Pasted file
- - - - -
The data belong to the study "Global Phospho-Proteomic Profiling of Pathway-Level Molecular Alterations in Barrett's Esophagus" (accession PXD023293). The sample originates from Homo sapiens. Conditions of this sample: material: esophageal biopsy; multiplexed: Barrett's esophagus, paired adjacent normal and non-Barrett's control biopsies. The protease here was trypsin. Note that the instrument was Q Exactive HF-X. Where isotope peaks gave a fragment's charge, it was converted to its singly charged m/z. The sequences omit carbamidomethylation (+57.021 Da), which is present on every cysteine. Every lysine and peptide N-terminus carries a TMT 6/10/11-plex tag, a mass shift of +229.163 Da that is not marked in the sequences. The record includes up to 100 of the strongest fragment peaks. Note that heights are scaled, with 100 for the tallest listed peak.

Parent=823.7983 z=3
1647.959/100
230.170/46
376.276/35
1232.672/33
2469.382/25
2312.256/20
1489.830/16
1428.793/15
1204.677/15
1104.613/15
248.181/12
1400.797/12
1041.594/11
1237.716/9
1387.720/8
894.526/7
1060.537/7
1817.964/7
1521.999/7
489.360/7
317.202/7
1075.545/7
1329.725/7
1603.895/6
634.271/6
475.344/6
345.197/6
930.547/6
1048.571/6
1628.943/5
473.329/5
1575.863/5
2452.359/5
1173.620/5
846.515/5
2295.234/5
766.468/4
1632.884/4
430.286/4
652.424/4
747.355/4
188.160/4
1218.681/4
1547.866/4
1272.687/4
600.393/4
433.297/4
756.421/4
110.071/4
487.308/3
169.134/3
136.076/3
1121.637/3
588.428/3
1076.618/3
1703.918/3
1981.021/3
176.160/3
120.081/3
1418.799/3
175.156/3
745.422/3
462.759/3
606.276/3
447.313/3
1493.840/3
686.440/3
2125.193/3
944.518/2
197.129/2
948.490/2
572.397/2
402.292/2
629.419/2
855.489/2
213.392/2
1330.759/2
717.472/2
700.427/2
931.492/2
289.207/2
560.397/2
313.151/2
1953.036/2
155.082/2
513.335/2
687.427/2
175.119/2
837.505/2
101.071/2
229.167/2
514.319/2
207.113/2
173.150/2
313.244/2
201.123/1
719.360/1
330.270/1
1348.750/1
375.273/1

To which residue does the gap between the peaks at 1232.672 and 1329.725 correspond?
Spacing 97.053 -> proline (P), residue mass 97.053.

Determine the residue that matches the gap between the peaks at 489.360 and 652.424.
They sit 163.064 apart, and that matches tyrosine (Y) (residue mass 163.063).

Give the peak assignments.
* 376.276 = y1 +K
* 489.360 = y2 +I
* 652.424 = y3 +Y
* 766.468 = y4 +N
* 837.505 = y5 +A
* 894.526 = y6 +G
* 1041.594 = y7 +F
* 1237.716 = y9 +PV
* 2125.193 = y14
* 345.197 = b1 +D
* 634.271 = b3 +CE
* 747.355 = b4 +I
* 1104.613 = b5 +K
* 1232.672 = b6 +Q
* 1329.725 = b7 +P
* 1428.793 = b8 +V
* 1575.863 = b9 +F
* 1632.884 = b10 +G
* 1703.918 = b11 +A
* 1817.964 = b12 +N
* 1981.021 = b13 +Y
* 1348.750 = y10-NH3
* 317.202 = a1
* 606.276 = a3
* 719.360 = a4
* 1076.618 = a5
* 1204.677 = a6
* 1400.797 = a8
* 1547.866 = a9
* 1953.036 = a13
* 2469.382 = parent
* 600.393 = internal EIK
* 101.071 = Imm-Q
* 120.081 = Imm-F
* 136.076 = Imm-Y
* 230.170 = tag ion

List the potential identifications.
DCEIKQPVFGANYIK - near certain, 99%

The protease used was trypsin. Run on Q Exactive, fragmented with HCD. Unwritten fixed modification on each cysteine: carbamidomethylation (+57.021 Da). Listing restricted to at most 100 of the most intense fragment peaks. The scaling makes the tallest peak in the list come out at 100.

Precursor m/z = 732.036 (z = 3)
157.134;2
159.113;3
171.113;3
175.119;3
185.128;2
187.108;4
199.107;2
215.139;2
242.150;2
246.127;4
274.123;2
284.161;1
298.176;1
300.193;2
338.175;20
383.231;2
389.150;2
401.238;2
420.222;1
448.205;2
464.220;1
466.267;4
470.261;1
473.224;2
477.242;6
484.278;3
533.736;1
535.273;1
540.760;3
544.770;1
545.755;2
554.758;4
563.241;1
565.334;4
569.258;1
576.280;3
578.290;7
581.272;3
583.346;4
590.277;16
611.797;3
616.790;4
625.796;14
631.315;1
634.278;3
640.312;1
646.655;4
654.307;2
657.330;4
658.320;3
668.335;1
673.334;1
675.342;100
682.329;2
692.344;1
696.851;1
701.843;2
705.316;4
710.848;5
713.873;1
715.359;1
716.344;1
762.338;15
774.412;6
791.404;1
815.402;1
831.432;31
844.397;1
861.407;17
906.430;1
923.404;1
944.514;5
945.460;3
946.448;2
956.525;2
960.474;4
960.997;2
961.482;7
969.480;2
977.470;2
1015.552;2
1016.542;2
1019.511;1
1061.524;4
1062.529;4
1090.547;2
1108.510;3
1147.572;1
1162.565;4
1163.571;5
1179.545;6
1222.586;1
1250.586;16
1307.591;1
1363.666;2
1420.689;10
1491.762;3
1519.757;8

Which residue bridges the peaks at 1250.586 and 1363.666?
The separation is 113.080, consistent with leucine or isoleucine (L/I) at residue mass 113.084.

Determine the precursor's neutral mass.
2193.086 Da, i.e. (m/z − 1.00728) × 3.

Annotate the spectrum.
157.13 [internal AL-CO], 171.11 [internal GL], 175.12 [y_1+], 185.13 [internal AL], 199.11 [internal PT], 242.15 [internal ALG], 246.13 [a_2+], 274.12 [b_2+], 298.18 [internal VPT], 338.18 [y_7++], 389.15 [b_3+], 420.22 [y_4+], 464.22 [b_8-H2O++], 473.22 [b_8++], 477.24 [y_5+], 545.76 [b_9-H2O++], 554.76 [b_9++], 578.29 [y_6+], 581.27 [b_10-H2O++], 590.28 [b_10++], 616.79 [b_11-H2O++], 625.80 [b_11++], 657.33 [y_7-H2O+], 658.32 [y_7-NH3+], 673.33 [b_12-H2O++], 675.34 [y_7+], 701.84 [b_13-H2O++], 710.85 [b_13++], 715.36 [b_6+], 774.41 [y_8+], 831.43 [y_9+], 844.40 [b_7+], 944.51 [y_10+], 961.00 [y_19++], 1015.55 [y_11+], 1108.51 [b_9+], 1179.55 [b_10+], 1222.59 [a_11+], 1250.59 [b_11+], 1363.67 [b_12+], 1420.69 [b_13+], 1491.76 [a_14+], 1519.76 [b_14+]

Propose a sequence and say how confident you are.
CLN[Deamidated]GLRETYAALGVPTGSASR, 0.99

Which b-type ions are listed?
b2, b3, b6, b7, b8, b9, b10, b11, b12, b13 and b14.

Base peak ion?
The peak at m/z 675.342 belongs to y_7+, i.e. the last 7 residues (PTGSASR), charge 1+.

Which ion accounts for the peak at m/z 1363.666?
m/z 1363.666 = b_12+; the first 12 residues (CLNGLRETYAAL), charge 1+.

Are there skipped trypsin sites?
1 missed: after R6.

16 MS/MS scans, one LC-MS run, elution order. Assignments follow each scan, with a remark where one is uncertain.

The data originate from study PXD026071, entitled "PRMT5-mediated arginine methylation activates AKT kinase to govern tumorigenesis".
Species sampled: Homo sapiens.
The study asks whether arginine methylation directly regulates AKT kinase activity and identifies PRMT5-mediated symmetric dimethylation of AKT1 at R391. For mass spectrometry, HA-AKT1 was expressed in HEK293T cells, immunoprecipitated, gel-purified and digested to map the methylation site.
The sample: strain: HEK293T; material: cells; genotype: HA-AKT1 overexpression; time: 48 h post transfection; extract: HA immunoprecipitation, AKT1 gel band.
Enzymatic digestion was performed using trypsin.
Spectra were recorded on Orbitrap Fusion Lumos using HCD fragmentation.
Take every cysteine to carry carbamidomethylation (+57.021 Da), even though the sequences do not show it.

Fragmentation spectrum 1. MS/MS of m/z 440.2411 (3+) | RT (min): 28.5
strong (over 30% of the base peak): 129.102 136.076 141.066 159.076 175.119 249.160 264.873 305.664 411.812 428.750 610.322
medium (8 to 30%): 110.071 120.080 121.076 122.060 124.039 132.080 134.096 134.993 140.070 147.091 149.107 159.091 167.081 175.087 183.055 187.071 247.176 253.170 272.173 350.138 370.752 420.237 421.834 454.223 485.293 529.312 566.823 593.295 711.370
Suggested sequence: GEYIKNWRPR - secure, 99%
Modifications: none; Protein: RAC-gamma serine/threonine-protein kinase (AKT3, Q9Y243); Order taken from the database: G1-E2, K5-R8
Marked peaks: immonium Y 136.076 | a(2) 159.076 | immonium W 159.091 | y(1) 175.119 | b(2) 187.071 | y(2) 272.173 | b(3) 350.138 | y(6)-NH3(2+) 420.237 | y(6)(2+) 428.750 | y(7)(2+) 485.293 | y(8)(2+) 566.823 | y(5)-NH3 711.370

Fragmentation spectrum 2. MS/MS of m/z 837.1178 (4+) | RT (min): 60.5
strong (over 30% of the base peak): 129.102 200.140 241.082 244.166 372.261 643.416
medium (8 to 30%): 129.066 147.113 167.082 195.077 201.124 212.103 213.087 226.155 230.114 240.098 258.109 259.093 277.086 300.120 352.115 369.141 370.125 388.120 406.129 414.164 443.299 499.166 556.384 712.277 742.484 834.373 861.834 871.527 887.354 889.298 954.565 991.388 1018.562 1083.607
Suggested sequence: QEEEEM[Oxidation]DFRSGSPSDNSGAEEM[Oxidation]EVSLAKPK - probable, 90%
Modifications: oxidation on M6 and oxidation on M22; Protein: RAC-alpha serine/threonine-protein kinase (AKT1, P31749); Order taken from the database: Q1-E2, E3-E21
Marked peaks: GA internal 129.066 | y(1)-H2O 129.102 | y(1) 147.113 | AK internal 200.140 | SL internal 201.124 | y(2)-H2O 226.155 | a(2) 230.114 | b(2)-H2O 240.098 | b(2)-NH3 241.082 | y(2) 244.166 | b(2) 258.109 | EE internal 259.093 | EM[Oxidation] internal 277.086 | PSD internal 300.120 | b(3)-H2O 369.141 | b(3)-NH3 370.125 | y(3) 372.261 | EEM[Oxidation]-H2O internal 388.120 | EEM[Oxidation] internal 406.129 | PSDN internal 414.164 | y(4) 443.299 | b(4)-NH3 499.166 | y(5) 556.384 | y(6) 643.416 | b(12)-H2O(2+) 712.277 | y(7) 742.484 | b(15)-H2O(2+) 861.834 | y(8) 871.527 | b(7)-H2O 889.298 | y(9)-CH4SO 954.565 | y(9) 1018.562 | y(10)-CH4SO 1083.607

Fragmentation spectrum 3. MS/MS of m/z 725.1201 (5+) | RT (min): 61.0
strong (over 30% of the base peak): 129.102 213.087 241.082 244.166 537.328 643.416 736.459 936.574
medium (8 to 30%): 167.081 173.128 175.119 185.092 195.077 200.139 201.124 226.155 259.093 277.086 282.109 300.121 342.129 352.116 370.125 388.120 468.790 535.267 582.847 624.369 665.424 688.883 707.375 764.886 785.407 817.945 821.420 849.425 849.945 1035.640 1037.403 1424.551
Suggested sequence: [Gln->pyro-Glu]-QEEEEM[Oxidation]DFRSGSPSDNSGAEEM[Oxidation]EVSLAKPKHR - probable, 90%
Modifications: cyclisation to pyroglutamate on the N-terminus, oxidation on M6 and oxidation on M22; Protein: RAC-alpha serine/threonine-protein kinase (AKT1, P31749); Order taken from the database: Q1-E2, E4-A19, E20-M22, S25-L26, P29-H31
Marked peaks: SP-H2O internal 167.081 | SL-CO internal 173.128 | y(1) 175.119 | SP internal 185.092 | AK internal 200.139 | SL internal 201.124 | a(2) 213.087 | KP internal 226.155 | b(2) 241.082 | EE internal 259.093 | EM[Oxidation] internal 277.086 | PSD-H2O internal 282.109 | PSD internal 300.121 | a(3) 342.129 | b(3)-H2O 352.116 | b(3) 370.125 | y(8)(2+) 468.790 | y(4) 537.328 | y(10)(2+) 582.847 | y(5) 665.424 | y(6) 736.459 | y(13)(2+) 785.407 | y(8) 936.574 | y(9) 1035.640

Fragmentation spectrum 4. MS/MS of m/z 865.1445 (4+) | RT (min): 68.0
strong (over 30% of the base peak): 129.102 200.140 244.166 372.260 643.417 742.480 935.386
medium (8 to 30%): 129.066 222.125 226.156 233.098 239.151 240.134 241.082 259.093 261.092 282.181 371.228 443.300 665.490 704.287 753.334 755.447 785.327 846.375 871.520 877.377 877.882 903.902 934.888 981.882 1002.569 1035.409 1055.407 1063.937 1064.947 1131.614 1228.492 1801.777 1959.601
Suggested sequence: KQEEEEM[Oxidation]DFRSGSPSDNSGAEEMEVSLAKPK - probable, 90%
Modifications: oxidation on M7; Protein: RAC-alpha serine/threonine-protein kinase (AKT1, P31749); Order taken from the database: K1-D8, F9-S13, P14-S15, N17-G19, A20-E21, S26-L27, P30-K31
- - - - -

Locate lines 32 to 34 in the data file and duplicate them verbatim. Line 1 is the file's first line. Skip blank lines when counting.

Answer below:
1628.943/5
473.329/5
1575.863/5